Why Documentation is Important
I have been working all weekend to digest the entirety of the Telescope repository for my course. I have been mentioning it for weeks now, but I'd like to go into detail now that I know more about it. Telescope essentially grabs blog posts from a feed centralized on a Seneca College website, and displays them on a front end app. This project has been moving very quickly, it only started a month ago and we are days away from a working prototype. But as quickly as it has been moving, the documentation has not been maintained at all, something I foresaw weeks ago when I made the CONTRIBUTING.md file for the project. I intended as developers added their code they would update the documentation, but they have not.
When setting up the environment this weekend, I had great difficulty in understanding how and why things needed to be done. This is the point of documentation, to assist people in downloading and running the environment required to start development quickly. I am devoting my time on Telescope to solving these documentation issues, not just for the current developers but future developers as well. Now to the issue.
Basically what needed to be done was to add documentation on docker, which has become a major component of the project, and how to set the .env variables. I have to talk to several people over the next few days in order to get this information, a process I have already started. Most of the information is readily available through the commit history of the env.example file.
Background Information and Documentation
The following paragraphs detail what I learned in finding every avenue to install docker, and get the system running in different environments:
I had to learn how to properly set up a virtual machine. Mainly this was to get telescope running on a system that I could use. The main issue was that docker is not readily available on Windows Home Edition. At least so I thought at first. To even run docker, you need to have a virtualization capable system, and in some cases have to enable it in the BIOS. I decided to leave this out of my documentation as it is out of the scope of the project, and there are many guides online that can help you with this process. I even linked to a few guides and youtube videos in the documentation for assistance with certain steps.
I had to learn how Docker installation works, it's requirements, and what systems it can run on. This included finding alternatives for people who did not have access to the easier methods. For example, getting Docker for macOS is as simple as downloading Docker for Desktop. It will set up docker for you and comes with docker-compose pre-installed. On the other hand, Windows 10 Pro, Education, or Enterprise are required for Docker for Desktop to work. You need to either set up a virtual machine with Ubuntu Linux, get Windows Education Edition (an option freely available from Seneca), or get Docker Toolbox, which is an older version of Docker Desktop with less features.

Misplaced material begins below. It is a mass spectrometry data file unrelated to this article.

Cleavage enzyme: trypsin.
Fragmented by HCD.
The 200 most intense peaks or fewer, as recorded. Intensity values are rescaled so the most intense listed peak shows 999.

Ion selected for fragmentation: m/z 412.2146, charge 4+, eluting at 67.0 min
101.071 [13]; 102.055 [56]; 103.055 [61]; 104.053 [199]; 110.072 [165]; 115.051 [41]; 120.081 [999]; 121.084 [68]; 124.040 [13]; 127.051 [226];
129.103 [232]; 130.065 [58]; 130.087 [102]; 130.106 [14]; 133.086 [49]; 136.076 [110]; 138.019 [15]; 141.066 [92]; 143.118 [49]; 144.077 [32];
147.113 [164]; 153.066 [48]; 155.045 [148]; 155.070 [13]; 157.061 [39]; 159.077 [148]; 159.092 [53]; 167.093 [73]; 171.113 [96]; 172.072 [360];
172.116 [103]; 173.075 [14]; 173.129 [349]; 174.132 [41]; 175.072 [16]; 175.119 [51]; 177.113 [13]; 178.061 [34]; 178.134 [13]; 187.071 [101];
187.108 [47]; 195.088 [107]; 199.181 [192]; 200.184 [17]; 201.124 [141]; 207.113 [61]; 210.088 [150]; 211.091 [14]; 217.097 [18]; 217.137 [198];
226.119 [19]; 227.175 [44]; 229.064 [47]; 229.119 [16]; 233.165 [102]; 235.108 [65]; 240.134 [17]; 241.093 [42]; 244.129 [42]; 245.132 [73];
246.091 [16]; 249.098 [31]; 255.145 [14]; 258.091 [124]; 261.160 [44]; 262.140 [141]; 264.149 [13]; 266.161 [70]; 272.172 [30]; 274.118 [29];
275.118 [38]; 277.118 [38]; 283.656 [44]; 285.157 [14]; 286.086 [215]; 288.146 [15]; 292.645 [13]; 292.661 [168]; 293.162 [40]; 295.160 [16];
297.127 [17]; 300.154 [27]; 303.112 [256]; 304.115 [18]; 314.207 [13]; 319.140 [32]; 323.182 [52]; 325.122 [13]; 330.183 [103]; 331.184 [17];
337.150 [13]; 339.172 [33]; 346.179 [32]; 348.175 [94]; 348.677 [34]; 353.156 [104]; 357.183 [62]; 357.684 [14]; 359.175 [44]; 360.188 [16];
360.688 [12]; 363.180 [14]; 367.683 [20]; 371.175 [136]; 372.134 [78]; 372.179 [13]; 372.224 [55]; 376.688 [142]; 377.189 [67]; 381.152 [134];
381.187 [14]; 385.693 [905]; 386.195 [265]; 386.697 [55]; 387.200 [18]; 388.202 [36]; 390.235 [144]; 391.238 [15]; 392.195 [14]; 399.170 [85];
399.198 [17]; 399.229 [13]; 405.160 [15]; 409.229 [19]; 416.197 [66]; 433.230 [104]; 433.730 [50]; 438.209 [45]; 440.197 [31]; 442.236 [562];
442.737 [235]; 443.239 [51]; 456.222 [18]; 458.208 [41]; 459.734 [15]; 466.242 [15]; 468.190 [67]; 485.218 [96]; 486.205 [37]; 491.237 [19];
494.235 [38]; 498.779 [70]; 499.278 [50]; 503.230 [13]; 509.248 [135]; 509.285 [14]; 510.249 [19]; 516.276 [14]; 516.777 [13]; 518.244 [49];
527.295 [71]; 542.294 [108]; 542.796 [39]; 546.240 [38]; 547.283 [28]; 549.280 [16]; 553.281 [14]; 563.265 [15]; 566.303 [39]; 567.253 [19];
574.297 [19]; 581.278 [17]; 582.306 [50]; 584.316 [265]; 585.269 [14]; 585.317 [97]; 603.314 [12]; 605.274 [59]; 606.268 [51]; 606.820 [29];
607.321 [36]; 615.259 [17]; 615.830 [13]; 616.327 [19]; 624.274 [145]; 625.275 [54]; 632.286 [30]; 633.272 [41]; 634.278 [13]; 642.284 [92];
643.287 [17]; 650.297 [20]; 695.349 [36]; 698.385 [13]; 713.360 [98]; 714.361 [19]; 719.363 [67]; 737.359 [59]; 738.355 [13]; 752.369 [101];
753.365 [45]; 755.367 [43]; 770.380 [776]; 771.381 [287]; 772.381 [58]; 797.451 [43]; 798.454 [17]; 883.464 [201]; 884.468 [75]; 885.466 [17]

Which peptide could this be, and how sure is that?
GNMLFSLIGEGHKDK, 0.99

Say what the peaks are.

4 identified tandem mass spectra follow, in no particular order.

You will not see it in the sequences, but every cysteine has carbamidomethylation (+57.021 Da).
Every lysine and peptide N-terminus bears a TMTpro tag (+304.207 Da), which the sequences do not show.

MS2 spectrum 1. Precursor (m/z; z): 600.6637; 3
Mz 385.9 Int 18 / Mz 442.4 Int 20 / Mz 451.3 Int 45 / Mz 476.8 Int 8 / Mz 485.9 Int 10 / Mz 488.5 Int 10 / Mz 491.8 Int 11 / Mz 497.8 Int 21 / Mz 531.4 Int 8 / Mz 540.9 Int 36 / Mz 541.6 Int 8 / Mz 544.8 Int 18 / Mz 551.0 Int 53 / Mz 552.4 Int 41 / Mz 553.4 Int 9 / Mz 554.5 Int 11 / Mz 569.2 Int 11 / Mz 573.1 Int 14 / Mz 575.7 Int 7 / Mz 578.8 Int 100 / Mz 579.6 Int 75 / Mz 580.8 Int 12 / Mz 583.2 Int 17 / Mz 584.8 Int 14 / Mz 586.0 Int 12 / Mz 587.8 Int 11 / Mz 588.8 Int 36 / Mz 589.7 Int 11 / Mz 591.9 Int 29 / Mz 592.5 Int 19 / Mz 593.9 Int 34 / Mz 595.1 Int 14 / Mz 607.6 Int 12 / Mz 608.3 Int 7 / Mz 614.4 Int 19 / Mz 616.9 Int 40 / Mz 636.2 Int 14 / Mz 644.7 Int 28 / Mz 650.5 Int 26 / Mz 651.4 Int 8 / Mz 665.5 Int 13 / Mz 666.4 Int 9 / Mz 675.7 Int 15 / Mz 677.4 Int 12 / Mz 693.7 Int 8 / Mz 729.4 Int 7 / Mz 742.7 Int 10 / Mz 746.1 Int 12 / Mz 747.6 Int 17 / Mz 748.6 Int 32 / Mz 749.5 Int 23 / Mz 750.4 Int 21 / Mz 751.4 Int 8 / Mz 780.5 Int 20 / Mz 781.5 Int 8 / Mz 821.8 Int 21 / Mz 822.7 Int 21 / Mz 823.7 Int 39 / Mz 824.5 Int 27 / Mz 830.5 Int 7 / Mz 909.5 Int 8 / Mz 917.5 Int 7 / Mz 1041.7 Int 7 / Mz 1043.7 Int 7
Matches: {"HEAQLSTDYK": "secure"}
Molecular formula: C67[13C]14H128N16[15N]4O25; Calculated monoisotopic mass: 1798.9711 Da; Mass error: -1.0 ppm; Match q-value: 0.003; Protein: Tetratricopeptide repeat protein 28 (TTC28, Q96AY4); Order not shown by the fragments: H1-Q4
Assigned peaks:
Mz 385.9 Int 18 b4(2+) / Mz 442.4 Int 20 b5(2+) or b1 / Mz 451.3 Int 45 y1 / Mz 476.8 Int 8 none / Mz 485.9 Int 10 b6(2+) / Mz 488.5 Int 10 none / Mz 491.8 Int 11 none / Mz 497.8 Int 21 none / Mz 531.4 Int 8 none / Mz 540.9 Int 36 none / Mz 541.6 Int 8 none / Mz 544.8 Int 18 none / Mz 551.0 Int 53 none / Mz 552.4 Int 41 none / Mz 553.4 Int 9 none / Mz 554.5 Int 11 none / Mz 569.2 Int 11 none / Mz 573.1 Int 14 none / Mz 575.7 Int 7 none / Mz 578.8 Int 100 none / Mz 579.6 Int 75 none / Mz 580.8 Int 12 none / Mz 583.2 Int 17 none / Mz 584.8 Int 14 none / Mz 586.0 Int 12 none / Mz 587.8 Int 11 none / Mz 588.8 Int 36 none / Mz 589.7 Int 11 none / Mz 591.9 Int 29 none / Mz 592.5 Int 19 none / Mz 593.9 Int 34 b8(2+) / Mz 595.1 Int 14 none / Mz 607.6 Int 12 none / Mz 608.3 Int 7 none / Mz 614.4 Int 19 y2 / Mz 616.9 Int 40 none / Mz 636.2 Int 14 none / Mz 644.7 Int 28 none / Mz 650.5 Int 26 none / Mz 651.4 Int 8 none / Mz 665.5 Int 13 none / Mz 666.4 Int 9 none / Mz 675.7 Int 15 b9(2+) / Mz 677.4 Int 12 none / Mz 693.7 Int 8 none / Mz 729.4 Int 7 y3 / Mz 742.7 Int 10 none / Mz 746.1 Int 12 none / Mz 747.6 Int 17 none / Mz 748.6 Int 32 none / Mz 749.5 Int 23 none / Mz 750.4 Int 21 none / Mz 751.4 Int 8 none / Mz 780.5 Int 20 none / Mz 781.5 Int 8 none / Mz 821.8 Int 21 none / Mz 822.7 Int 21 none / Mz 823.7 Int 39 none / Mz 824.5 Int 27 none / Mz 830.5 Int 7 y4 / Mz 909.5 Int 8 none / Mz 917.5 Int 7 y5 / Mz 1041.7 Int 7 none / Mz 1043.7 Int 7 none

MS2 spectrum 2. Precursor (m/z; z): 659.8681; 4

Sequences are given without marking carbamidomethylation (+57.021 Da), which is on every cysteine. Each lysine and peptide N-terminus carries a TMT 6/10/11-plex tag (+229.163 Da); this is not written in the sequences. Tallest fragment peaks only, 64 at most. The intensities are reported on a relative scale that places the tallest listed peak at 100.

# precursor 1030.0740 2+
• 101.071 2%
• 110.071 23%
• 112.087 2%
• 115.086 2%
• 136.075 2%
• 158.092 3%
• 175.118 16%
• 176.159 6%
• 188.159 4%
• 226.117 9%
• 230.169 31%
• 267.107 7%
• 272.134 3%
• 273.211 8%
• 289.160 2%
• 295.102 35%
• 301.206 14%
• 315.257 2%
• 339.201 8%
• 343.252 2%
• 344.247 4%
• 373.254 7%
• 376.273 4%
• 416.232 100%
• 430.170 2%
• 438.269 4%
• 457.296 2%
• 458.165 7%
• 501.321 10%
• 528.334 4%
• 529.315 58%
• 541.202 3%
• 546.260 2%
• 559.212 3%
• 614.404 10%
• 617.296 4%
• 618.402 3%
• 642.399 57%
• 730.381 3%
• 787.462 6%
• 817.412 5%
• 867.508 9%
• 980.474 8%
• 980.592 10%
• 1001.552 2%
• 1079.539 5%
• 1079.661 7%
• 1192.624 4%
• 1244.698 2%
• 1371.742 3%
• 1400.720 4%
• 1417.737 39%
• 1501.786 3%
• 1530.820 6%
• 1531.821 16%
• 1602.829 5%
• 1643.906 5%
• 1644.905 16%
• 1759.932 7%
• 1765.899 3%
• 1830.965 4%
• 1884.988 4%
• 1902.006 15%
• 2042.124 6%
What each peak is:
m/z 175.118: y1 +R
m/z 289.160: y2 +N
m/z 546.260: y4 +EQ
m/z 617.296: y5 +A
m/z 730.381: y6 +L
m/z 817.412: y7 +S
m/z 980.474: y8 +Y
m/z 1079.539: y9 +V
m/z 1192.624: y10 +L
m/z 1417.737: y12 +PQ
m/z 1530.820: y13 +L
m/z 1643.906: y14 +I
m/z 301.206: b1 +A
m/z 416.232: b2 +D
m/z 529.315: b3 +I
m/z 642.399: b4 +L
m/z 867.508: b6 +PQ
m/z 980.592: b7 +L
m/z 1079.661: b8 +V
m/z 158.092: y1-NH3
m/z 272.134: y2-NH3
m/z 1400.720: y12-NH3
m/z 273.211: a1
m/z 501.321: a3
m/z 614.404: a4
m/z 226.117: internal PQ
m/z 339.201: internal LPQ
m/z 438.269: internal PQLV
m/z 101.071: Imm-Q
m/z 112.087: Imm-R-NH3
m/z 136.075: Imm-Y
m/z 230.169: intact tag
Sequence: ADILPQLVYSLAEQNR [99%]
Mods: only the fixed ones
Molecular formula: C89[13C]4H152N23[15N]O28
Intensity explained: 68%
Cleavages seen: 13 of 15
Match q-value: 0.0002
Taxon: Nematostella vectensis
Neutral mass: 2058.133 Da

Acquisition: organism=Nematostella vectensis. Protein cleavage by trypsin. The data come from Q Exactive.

On top of that, I had to learn how Docker works. It didn't occur to me that Docker essentially builds a miniature virtual machine to run build instructions in a consistent environment across devices, similar to my understanding of Java and it's environment. The difference is that Docker is fully customizable, and can use Docker images to use software that you would normally have to install natively, in our case this is Redis.
Docker-compose allows you to run docker applications by starting all services with one command. It is a separate install from docker on Linux distributions, and comes with Docker for Desktop on Windows and macOS. It is vital to the project as docker-compose is required to get the docker image of Redis running as a service on the right port.
Chocolatey is a package manager that was recommended to me by my professor as an easy way to download Redis natively. Part of my job was to investigate not using docker, and I found that although you can run the website locally without any major issues, it takes a lot of configuration and extra work rather than using docker. My recommendation was to entirely remove the native set up instructions and stick to docker.
The Review Process (Pull Request)
The review process took a lot longer than I initially anticipated. It took approximately 4 days to go from pull request to merge, and there were a lot of changes along the way. I came into the process with a limited understanding of exactly how everything fit together, and I have walked out knowing exactly how it all works. I was reviewed by Manekenpix and Silvyre, who are both extremely active in the project and have done many pull requests. Some of the concerns raise were as follows:
- Code Syntax
- Wording Problems
- Usage of sudo (when and why)
In total, between the three of us we made 35 comments, each of which added to the discussion of how much to include, and what should be excluded. This shows it's importance, as even extremely active community members take an interest in proper documentation.
I learned many things during the review process, including:
- Docker Toolbox (Thanks to grommers00 on Github)
- Docker for Desktop on Windows Education Edition (Thanks to MeisterRed on Github)
- The proper usage of sudo
- How to properly set up docker on Linux (with post install commands)
Overall Feelings on the Project
I feel like I made a good contribution to the project. Although I didn't contribute to the code itself, I can take solace knowing that future developers that work on the project in it's next iteration will be able to adapt and understand the code faster than I could. I have already had some people thank me for my contribution, saying it helped them get their environment set up better than they had it. I have enjoyed my time in this course, and this was a nice cherry on top. But there is still one more blog post to do after this one, and it contains my proudest moment in this course.